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    Bob added a timer and an insulated "outdoor" outlet box so the lights could come on at the same time each morning in winter, and we can hook up a heater for the water. Probably should have located these higher up on the wall, but so far the chickens haven't bothered with them and the outlet box is double sealed, so the worst that could happen is they'll get pooped on. We'll see how it works out in the winter when they're spending more time in the coop. There's a flood light in the run section too, to deter predators and in case we need to go to the coop at night for something.

    Window is a simple frame-type made from leftover 2x4's cut into 1.5"X1.5" strips and glued/screwed together. A 3/8" wide X 1/2" deep rabbet makes a bed for the glass panes, cut to fit at Lowe's and then glazed in. Bedding and glazing the glass the old fashioned way ensures a watertight seal and no rattling of the panes, so as not to annoy the chickens during windy weather! A wooden stick is attached with a small hinge behind the lock on the bottom - when closing the window, just raise the stick and it stays hidden behind the frame.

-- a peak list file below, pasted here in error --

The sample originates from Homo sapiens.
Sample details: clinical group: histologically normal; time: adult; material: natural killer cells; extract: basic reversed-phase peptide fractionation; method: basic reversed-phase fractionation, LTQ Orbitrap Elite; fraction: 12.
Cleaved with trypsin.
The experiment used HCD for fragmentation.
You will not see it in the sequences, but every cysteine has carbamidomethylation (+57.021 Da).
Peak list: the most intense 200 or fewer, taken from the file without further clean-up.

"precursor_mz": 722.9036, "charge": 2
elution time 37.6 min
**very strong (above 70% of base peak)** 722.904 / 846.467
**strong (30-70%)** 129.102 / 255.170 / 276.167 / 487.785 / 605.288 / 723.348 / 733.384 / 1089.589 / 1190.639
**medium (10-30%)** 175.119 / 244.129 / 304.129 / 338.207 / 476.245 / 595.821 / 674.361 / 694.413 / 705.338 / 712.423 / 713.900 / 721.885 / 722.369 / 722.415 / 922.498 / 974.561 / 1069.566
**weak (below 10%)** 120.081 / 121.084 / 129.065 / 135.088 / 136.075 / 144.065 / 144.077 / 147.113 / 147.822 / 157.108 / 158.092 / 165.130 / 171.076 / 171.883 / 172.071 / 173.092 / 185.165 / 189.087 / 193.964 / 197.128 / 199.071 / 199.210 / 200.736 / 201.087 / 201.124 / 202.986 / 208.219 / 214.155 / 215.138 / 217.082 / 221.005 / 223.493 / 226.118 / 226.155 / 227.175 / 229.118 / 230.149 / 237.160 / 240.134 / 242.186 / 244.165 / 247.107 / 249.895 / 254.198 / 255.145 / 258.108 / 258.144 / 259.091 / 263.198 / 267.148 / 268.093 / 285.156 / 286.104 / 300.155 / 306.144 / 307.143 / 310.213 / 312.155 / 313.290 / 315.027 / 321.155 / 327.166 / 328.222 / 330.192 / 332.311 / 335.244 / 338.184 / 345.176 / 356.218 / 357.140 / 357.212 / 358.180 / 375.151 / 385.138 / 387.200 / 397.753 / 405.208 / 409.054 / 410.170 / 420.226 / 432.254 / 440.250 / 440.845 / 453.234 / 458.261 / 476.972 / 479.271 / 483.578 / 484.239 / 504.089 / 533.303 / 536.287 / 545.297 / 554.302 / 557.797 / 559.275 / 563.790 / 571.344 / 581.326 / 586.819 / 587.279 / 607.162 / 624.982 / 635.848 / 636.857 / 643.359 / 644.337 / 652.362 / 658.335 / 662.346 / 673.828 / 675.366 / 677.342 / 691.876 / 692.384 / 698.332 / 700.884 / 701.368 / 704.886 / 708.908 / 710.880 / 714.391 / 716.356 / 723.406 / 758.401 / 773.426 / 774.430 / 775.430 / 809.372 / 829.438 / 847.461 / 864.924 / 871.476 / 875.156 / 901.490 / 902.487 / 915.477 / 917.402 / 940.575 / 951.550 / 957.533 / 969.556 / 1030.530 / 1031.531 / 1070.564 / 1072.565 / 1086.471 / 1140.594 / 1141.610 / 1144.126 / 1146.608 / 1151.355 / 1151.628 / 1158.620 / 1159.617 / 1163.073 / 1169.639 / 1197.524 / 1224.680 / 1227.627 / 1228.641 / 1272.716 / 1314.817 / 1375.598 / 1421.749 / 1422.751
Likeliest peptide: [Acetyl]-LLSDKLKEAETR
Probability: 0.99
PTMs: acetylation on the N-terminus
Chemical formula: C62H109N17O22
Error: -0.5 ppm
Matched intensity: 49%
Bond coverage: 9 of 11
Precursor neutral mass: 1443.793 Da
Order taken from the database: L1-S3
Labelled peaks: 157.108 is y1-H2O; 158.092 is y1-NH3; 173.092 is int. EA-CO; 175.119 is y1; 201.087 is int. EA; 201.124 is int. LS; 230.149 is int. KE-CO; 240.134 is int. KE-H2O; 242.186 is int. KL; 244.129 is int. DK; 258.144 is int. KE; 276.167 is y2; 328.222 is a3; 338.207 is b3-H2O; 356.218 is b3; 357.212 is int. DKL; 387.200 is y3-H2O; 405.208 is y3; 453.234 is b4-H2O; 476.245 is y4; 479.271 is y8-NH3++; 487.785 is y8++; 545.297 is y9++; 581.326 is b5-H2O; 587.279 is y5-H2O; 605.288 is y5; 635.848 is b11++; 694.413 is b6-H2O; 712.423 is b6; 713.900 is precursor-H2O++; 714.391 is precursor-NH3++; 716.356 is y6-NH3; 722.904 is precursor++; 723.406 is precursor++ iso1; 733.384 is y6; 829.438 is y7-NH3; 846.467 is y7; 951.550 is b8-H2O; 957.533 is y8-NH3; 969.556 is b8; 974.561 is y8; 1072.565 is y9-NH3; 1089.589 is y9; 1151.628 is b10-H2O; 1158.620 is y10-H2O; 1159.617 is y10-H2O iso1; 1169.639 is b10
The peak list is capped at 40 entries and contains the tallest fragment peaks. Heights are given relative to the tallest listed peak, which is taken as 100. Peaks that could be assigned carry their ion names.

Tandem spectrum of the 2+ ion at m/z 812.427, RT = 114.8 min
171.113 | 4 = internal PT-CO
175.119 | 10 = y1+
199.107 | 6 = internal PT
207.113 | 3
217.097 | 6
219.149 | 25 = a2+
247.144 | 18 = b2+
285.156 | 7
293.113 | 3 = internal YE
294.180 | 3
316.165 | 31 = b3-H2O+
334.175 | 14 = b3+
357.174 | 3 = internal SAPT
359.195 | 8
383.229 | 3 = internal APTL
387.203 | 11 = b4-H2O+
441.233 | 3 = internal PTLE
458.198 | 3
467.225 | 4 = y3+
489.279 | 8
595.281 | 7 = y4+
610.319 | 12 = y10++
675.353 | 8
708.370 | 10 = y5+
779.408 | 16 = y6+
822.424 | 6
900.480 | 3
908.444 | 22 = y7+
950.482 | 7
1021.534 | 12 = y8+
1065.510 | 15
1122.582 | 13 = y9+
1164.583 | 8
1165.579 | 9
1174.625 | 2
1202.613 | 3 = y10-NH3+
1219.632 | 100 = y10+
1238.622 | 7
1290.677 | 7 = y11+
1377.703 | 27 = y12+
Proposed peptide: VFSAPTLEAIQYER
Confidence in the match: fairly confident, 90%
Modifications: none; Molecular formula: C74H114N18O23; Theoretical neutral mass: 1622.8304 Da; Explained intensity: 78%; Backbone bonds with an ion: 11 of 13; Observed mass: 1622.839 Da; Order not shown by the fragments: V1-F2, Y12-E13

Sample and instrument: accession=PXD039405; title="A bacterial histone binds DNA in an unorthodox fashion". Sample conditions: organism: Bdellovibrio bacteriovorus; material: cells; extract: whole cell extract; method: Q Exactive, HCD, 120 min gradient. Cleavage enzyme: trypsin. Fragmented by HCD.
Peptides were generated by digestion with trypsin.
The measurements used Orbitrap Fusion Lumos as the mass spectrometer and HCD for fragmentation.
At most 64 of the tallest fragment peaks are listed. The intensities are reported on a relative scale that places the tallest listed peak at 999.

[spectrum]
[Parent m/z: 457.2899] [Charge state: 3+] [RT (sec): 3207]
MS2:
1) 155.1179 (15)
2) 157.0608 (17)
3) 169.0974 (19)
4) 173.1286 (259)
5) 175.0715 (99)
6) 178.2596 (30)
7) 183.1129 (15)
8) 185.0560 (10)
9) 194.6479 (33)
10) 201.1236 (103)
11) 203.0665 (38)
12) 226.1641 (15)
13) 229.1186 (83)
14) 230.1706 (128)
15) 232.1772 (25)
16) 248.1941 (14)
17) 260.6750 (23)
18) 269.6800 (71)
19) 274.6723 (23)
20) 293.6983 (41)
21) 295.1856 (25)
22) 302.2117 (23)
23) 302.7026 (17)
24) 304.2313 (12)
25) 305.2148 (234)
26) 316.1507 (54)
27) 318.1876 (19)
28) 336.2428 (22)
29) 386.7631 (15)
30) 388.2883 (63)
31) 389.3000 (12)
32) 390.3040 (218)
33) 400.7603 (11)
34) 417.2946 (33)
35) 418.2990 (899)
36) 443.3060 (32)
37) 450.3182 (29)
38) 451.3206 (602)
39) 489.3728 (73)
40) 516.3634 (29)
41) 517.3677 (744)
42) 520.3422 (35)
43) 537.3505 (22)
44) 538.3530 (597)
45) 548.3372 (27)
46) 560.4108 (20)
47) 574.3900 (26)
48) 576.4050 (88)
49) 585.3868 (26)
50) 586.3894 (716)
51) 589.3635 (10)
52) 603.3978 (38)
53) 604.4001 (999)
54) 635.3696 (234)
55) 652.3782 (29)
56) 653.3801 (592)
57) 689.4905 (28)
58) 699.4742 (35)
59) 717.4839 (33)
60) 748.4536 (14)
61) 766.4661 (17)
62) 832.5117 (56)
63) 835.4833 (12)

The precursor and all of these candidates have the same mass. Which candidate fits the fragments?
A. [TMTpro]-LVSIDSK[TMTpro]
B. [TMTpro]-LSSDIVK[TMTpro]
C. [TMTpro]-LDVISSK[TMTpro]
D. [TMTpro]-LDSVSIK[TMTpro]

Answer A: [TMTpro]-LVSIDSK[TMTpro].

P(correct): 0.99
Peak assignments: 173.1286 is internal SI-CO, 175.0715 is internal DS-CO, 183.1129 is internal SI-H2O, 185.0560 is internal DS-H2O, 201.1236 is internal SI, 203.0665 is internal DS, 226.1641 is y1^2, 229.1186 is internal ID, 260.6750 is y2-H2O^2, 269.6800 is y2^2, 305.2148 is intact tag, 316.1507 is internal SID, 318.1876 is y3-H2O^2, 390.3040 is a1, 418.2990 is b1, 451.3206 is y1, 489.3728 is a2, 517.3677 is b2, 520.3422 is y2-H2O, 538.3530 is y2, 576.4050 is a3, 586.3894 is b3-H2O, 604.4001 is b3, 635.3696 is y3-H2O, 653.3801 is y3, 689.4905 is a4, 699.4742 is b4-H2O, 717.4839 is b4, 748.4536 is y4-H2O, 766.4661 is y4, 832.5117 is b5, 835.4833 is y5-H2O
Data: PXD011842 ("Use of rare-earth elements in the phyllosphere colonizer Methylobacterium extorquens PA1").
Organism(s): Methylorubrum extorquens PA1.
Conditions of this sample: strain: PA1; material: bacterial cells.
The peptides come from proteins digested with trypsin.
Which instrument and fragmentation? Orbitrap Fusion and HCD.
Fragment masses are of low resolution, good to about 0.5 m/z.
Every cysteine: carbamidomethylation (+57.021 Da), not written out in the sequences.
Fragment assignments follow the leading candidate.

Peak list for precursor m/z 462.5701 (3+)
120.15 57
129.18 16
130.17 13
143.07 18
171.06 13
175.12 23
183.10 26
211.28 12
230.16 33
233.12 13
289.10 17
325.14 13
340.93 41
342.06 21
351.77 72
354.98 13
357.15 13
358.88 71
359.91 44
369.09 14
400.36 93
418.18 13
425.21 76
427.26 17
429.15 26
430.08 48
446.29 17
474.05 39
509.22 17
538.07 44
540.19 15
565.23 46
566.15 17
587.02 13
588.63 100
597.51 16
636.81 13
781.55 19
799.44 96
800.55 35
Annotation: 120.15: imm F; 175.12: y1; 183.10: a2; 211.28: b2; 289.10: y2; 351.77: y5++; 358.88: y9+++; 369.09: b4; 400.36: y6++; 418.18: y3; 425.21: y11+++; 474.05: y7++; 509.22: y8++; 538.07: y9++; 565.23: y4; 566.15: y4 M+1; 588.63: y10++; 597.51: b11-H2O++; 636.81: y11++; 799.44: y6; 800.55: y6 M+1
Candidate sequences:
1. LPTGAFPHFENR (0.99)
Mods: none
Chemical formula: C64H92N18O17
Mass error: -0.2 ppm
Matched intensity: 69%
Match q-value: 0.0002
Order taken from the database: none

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    The ramp seemed a bit steep so I made it as long as possible, and took Baldessariclan's advice and put the "rungs" close together so the hens won't slip and slide. I spaced them 6" apart and the chickens have become quite adept at walking up and down, although they usually just fly up, somewhere around the middle of the ramp. I'll probably shorten the ramp a bit, though.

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    Sifter box for cleaning out the sand in the coop run. It's a simple box made from a leftover 2x4 with mesh stapled to the bottom, and two handles glued and screwed to the sides to make holding and shaking the whole thing easier. Dividers help support the wire mesh and also make it easier to sift the sand, which is quite heavy. Used aluminum screen purchased at a hardware store - #16 X #18 mesh size. Since the hens grind the poop into the sand in the run and it ends up as tiny pieces, a somewhat fine mesh lets you actually get a good amount of the poop out. The box measures 24" X 19" X 3.5".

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    Added a roost in the run section so chickens could get away from being hen pecked. Noticed a few tail feathers missing, so we figured having a roost would give them a place to go if one of the flock was feeling aggressive. It's just a simple support make out of 1.5" x 1.5" pine taken from leftover 2x4's and screwed into the framing studs of the run.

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    Our nine chicken ladies on the first day in their new home - they were about 2 1/2 months old. We have a New Hampshire Red, a Barred Plymouth Rock, an Australorp, a Barnevelder, a Golden Laced Wyandotte, two Wellsummers and two Easter Eggers.